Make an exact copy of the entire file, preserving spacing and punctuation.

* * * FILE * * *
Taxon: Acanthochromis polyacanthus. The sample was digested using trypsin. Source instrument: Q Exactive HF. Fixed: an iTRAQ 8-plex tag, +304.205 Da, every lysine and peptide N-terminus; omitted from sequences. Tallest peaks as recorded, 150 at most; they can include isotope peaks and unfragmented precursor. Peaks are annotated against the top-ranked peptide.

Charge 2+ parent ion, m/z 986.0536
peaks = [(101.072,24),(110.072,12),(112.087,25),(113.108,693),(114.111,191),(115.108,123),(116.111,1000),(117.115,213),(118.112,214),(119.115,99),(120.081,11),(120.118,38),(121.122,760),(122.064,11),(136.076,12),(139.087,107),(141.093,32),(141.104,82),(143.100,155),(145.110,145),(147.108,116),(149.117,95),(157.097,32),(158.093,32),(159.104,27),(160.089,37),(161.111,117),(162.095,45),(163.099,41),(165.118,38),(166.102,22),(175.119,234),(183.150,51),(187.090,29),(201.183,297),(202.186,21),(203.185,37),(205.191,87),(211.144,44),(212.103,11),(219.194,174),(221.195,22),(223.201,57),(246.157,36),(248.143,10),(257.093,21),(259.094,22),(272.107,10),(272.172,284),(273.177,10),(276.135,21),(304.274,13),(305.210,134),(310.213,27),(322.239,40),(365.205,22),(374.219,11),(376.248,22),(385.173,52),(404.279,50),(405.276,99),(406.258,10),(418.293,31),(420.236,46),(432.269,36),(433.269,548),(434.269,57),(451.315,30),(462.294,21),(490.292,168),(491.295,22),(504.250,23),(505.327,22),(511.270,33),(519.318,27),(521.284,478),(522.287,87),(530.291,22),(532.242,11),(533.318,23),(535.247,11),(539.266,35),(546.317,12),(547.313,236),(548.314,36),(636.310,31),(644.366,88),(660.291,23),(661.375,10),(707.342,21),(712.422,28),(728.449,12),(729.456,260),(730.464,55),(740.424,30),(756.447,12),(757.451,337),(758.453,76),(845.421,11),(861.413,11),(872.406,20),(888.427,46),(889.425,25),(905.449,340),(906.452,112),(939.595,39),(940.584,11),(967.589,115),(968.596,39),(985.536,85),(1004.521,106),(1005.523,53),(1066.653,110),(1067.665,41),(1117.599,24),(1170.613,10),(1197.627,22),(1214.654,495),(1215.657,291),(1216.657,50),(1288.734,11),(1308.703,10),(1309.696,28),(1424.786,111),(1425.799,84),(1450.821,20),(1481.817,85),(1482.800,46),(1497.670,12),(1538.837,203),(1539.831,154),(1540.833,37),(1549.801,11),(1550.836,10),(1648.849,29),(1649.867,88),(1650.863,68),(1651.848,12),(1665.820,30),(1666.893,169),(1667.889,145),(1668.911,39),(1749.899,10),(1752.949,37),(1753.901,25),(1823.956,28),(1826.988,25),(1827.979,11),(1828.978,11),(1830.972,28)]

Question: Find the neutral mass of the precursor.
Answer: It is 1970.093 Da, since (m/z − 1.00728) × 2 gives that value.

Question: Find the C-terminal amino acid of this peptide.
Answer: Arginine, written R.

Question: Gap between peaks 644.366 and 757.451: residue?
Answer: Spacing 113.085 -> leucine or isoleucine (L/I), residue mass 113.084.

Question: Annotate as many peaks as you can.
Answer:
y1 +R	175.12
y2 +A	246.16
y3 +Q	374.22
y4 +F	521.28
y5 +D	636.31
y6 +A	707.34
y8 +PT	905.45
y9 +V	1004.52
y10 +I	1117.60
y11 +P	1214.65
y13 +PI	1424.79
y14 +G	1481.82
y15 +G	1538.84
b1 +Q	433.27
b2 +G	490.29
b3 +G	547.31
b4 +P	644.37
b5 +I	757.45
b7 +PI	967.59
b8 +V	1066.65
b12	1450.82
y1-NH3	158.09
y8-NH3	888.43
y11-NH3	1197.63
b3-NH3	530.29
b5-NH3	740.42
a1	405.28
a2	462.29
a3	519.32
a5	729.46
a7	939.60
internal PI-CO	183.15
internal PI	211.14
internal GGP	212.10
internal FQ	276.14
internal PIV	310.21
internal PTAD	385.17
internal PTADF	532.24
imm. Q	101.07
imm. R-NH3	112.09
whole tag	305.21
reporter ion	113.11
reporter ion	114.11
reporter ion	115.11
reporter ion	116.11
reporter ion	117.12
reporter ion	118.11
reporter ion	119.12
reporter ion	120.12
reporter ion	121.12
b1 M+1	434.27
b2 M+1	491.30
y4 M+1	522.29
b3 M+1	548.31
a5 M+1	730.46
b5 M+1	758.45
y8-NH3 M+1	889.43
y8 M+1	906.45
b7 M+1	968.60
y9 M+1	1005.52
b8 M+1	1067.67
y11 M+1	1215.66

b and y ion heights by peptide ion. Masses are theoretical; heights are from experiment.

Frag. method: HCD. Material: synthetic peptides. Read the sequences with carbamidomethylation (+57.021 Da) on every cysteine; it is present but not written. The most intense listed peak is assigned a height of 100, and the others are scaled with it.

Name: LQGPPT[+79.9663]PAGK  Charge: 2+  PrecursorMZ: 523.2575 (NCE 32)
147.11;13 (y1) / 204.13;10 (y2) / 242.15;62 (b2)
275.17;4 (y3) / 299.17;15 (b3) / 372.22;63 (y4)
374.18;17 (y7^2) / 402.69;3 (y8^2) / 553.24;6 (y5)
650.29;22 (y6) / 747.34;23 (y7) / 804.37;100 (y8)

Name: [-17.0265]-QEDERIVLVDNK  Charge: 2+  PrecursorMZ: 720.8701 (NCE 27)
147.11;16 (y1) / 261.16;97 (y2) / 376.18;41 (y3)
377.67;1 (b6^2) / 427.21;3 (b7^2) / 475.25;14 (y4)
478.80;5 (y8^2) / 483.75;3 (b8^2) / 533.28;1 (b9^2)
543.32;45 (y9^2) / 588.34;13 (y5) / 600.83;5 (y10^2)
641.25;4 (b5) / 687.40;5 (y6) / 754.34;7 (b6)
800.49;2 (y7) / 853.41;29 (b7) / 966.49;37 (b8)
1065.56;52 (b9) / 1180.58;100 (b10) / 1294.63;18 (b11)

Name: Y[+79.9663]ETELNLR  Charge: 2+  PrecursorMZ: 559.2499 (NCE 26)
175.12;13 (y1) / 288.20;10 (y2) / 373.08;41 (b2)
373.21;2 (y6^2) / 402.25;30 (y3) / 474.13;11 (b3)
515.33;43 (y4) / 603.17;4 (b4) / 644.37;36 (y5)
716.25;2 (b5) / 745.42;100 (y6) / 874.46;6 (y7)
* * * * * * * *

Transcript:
Taxon: Acanthochromis polyacanthus. The sample was digested using trypsin. Source instrument: Q Exactive HF. Fixed: an iTRAQ 8-plex tag, +304.205 Da, every lysine and peptide N-terminus; omitted from sequences. Tallest peaks as recorded, 150 at most; they can include isotope peaks and unfragmented precursor. Peaks are annotated against the top-ranked peptide.

Charge 2+ parent ion, m/z 986.0536
peaks = [(101.072,24),(110.072,12),(112.087,25),(113.108,693),(114.111,191),(115.108,123),(116.111,1000),(117.115,213),(118.112,214),(119.115,99),(120.081,11),(120.118,38),(121.122,760),(122.064,11),(136.076,12),(139.087,107),(141.093,32),(141.104,82),(143.100,155),(145.110,145),(147.108,116),(149.117,95),(157.097,32),(158.093,32),(159.104,27),(160.089,37),(161.111,117),(162.095,45),(163.099,41),(165.118,38),(166.102,22),(175.119,234),(183.150,51),(187.090,29),(201.183,297),(202.186,21),(203.185,37),(205.191,87),(211.144,44),(212.103,11),(219.194,174),(221.195,22),(223.201,57),(246.157,36),(248.143,10),(257.093,21),(259.094,22),(272.107,10),(272.172,284),(273.177,10),(276.135,21),(304.274,13),(305.210,134),(310.213,27),(322.239,40),(365.205,22),(374.219,11),(376.248,22),(385.173,52),(404.279,50),(405.276,99),(406.258,10),(418.293,31),(420.236,46),(432.269,36),(433.269,548),(434.269,57),(451.315,30),(462.294,21),(490.292,168),(491.295,22),(504.250,23),(505.327,22),(511.270,33),(519.318,27),(521.284,478),(522.287,87),(530.291,22),(532.242,11),(533.318,23),(535.247,11),(539.266,35),(546.317,12),(547.313,236),(548.314,36),(636.310,31),(644.366,88),(660.291,23),(661.375,10),(707.342,21),(712.422,28),(728.449,12),(729.456,260),(730.464,55),(740.424,30),(756.447,12),(757.451,337),(758.453,76),(845.421,11),(861.413,11),(872.406,20),(888.427,46),(889.425,25),(905.449,340),(906.452,112),(939.595,39),(940.584,11),(967.589,115),(968.596,39),(985.536,85),(1004.521,106),(1005.523,53),(1066.653,110),(1067.665,41),(1117.599,24),(1170.613,10),(1197.627,22),(1214.654,495),(1215.657,291),(1216.657,50),(1288.734,11),(1308.703,10),(1309.696,28),(1424.786,111),(1425.799,84),(1450.821,20),(1481.817,85),(1482.800,46),(1497.670,12),(1538.837,203),(1539.831,154),(1540.833,37),(1549.801,11),(1550.836,10),(1648.849,29),(1649.867,88),(1650.863,68),(1651.848,12),(1665.820,30),(1666.893,169),(1667.889,145),(1668.911,39),(1749.899,10),(1752.949,37),(1753.901,25),(1823.956,28),(1826.988,25),(1827.979,11),(1828.978,11),(1830.972,28)]

Question: Find the neutral mass of the precursor.
Answer: It is 1970.093 Da, since (m/z − 1.00728) × 2 gives that value.

Question: Find the C-terminal amino acid of this peptide.
Answer: Arginine, written R.

Question: Gap between peaks 644.366 and 757.451: residue?
Answer: Spacing 113.085 -> leucine or isoleucine (L/I), residue mass 113.084.

Question: Annotate as many peaks as you can.
Answer:
y1 +R	175.12
y2 +A	246.16
y3 +Q	374.22
y4 +F	521.28
y5 +D	636.31
y6 +A	707.34
y8 +PT	905.45
y9 +V	1004.52
y10 +I	1117.60
y11 +P	1214.65
y13 +PI	1424.79
y14 +G	1481.82
y15 +G	1538.84
b1 +Q	433.27
b2 +G	490.29
b3 +G	547.31
b4 +P	644.37
b5 +I	757.45
b7 +PI	967.59
b8 +V	1066.65
b12	1450.82
y1-NH3	158.09
y8-NH3	888.43
y11-NH3	1197.63
b3-NH3	530.29
b5-NH3	740.42
a1	405.28
a2	462.29
a3	519.32
a5	729.46
a7	939.60
internal PI-CO	183.15
internal PI	211.14
internal GGP	212.10
internal FQ	276.14
internal PIV	310.21
internal PTAD	385.17
internal PTADF	532.24
imm. Q	101.07
imm. R-NH3	112.09
whole tag	305.21
reporter ion	113.11
reporter ion	114.11
reporter ion	115.11
reporter ion	116.11
reporter ion	117.12
reporter ion	118.11
reporter ion	119.12
reporter ion	120.12
reporter ion	121.12
b1 M+1	434.27
b2 M+1	491.30
y4 M+1	522.29
b3 M+1	548.31
a5 M+1	730.46
b5 M+1	758.45
y8-NH3 M+1	889.43
y8 M+1	906.45
b7 M+1	968.60
y9 M+1	1005.52
b8 M+1	1067.67
y11 M+1	1215.66

b and y ion heights by peptide ion. Masses are theoretical; heights are from experiment.

Frag. method: HCD. Material: synthetic peptides. Read the sequences with carbamidomethylation (+57.021 Da) on every cysteine; it is present but not written. The most intense listed peak is assigned a height of 100, and the others are scaled with it.

Name: LQGPPT[+79.9663]PAGK  Charge: 2+  PrecursorMZ: 523.2575 (NCE 32)
147.11;13 (y1) / 204.13;10 (y2) / 242.15;62 (b2)
275.17;4 (y3) / 299.17;15 (b3) / 372.22;63 (y4)
374.18;17 (y7^2) / 402.69;3 (y8^2) / 553.24;6 (y5)
650.29;22 (y6) / 747.34;23 (y7) / 804.37;100 (y8)

Name: [-17.0265]-QEDERIVLVDNK  Charge: 2+  PrecursorMZ: 720.8701 (NCE 27)
147.11;16 (y1) / 261.16;97 (y2) / 376.18;41 (y3)
377.67;1 (b6^2) / 427.21;3 (b7^2) / 475.25;14 (y4)
478.80;5 (y8^2) / 483.75;3 (b8^2) / 533.28;1 (b9^2)
543.32;45 (y9^2) / 588.34;13 (y5) / 600.83;5 (y10^2)
641.25;4 (b5) / 687.40;5 (y6) / 754.34;7 (b6)
800.49;2 (y7) / 853.41;29 (b7) / 966.49;37 (b8)
1065.56;52 (b9) / 1180.58;100 (b10) / 1294.63;18 (b11)

Name: Y[+79.9663]ETELNLR  Charge: 2+  PrecursorMZ: 559.2499 (NCE 26)
175.12;13 (y1) / 288.20;10 (y2) / 373.08;41 (b2)
373.21;2 (y6^2) / 402.25;30 (y3) / 474.13;11 (b3)
515.33;43 (y4) / 603.17;4 (b4) / 644.37;36 (y5)
716.25;2 (b5) / 745.42;100 (y6) / 874.46;6 (y7)